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Posted by on Mar 5, 2014 in Clean Eating, Health & Nutrition | 0 comments

For The Love of Coffee

I will admit it, I (formerly) was a Starbucks Gold Card member. I had the app on my iPhone and it made getting my caffeine fix easy… and there is a Starbucks on every corner. Almost every where you go in the city, you see people holding Starbucks in their hands.

Starbucks has become a status symbol; brand loyalty exists because they have become the face of coffee. The kleenex of coffee, if you will.

Previously, I thought their lattes were better than Dunkin Donuts because the Starbucks espresso seemed to taste stronger. Mistakenly, I considered both Dunkin and McDonalds lattes to be more artificial, as Starbucks has successfully created an “experience” over just getting a coffee. Starbucks would probably argue their beans are better, but their coffee drinks do not actually contain higher quality ingredients than the former two, but they do charge more.

I walked away from Starbucks about a year ago and I don’t miss it. It wasn’t until I started reading labels and being a more informed consumer, that it dawned on me that I had been buying Organic Milk for years, but every time I sipped my Vanilla Latte, I was drinking hormones and antibiotics, as Starbucks doesn’t offer Organic milk. Not to mention their vanilla syrup contains chemical preservatives. And I thought about that, why was I paying almost $5 for a non-organic latte with artificial flavor? No thank you.

I asked several Starbuck employees if they use white or brown filters? I asked that question at three different Starbucks locations on whether or not they used bleached (white) filters or the non-bleached (brown) ones. All of them said white, and all of the employees seemed surprised that I asked. Upon inquiring why Starbucks strains my $5 coffee through bleach, one employee assumed the whites ones were most likely cheaper.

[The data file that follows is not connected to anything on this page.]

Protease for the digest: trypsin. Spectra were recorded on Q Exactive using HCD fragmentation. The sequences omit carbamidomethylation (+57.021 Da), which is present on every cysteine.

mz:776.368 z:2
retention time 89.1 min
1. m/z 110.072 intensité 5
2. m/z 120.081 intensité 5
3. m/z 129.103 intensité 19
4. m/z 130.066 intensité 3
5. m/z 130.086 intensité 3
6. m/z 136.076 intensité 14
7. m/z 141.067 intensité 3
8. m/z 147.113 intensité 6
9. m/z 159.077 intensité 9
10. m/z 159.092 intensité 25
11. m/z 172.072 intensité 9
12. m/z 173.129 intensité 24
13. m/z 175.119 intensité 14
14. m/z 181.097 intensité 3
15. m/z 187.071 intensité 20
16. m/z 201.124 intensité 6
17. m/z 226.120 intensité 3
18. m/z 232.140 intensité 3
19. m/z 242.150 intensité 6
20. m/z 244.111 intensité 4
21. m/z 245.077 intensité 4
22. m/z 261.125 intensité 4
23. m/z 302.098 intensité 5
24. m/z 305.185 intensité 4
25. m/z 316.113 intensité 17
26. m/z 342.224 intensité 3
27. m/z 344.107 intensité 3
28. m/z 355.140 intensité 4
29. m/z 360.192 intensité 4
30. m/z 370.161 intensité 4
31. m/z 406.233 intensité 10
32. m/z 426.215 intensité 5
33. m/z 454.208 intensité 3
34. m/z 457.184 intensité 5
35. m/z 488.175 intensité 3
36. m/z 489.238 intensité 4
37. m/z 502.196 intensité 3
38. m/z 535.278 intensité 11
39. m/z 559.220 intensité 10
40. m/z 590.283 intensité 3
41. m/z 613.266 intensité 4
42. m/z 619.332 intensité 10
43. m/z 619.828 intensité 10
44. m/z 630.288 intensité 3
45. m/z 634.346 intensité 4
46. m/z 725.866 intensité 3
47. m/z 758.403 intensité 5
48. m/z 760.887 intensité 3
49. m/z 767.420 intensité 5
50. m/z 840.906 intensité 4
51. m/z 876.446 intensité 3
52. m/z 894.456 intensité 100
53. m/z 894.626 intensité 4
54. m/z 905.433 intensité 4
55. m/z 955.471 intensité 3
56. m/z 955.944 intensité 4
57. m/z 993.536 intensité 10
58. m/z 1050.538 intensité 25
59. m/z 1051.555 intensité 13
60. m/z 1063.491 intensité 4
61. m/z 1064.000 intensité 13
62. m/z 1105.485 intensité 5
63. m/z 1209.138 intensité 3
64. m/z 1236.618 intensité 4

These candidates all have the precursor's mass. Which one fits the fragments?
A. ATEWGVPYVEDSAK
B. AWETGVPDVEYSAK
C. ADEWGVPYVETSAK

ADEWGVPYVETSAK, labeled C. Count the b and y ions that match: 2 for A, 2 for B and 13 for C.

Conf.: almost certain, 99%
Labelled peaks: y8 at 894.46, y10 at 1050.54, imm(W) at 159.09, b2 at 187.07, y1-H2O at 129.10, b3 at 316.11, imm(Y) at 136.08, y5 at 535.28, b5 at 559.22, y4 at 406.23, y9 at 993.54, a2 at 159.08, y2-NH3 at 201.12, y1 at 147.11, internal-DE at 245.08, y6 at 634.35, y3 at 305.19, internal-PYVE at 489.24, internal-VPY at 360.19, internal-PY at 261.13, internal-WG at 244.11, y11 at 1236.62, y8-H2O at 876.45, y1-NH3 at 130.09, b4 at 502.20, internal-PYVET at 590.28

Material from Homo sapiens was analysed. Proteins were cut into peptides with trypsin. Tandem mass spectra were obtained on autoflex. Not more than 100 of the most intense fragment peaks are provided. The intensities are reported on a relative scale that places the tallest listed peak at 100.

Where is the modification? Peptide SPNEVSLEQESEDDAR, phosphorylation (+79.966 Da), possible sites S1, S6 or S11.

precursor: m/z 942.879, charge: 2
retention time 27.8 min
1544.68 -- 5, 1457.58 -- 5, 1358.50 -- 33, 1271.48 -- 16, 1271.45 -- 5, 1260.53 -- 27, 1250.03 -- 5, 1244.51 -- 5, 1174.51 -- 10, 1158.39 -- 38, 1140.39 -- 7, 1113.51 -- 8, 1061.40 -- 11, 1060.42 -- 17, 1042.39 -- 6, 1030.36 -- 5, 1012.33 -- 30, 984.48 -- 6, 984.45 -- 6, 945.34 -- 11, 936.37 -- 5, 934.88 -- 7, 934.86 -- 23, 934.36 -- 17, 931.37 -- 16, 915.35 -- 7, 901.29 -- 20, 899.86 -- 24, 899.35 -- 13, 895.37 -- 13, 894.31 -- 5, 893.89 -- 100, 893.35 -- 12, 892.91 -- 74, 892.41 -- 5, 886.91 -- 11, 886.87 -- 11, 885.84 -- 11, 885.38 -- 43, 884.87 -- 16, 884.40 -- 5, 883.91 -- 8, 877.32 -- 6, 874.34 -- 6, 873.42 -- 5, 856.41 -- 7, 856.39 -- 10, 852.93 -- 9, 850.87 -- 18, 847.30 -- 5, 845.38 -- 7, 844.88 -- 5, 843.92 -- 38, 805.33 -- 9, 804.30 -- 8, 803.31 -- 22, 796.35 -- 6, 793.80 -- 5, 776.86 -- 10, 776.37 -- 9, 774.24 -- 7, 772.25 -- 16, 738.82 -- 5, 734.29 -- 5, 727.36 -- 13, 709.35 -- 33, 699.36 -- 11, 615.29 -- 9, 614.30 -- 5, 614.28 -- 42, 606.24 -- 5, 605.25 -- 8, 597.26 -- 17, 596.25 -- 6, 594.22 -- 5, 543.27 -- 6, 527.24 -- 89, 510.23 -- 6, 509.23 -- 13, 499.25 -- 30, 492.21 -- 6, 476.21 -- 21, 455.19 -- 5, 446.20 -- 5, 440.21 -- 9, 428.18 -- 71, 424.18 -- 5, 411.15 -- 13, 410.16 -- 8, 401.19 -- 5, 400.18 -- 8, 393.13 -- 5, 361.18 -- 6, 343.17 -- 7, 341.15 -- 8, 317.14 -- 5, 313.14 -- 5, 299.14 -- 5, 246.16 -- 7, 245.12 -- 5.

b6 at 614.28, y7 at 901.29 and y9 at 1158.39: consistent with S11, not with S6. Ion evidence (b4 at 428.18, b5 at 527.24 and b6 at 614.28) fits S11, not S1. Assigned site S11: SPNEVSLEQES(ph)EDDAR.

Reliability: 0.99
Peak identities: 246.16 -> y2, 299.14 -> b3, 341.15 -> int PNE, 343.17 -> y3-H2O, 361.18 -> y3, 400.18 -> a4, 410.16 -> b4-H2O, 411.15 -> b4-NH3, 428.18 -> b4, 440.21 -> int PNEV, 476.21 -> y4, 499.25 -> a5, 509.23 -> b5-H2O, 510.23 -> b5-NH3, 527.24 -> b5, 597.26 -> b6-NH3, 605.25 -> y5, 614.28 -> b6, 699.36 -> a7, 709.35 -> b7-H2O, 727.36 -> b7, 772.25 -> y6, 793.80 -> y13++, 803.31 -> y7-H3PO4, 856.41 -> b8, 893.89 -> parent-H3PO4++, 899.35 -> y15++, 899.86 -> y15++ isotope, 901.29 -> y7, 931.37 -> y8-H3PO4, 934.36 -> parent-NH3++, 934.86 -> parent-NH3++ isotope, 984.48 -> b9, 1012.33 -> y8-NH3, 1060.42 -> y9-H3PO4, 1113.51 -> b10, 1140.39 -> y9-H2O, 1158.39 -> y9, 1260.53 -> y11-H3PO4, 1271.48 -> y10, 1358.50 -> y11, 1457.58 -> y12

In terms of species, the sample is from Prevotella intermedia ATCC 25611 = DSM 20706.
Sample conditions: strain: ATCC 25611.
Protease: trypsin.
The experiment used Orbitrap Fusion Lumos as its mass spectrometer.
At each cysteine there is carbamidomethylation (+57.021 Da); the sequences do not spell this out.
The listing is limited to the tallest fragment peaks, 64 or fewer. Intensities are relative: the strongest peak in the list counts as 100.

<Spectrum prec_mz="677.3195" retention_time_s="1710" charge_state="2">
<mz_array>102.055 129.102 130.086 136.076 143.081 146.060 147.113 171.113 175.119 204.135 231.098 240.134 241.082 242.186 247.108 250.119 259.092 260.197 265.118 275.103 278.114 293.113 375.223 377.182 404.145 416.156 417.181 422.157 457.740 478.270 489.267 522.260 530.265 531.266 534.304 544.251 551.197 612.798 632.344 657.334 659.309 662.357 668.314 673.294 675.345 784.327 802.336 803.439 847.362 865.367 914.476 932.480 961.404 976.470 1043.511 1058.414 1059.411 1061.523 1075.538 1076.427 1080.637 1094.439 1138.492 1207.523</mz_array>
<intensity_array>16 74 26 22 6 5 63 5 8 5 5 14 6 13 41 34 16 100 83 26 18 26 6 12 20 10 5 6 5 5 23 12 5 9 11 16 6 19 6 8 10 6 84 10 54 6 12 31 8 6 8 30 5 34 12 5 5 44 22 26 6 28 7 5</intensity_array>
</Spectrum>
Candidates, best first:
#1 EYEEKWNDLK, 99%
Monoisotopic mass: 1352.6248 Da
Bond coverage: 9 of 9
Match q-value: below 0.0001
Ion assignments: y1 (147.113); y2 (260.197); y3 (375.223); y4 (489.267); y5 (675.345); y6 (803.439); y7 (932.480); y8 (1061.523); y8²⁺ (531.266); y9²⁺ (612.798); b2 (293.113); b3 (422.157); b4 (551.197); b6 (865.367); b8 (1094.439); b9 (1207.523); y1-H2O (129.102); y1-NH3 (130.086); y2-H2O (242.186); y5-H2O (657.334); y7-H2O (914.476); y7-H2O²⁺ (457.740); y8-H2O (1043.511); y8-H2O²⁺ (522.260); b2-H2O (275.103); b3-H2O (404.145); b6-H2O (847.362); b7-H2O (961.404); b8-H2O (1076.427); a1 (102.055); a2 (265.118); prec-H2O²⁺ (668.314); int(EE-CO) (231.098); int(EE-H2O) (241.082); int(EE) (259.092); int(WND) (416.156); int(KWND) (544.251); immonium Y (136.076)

They don’t filter their water either.

Ironically, one of the most common excuses for people not buying organic fruit and food is “because it is more expensive”, yet mention that they are paying more for coffee that isn’t organic, i.e- has had synthetic pesticides sprayed on the crops, contains non-organic milk and strained through bleached filters with non-filtered water, and most will look at you perplexed. Perhaps defensive, as if you just insulted a friend.

I don’t think Starbucks are closing their doors any day soon, but maybe if enough people insist, they will offer Organic milk and Organic non-dairy (not soy) milk alternatives, without major up-charges.

So, how do I get my daily caffeine fix? Most days, I now make it at home, with my French Press… made with filtered water (from my Zero Water pitcher) and an Organic , Fair-traded Ethiopian blend, which is actually LESS than the Starbucks beans I used to buy. Some days, I pour in organic coconut milk but the coffee is so good, I usually drink it black.

I have found a few coffee shops who brew Organic coffees. Rick Bayless’ restaurant at O’hare, Tortas Frontera serves up farm fresh eggs and organic Intelligentsia coffee.

Once you begin to walk past Starbucks, you actually realize there are plenty of other options, better options out there.

Support local businesses, support local and organic farming.

And if like a messy break-up, you can’t seem to stay away- at least demand that Starbucks treats you better.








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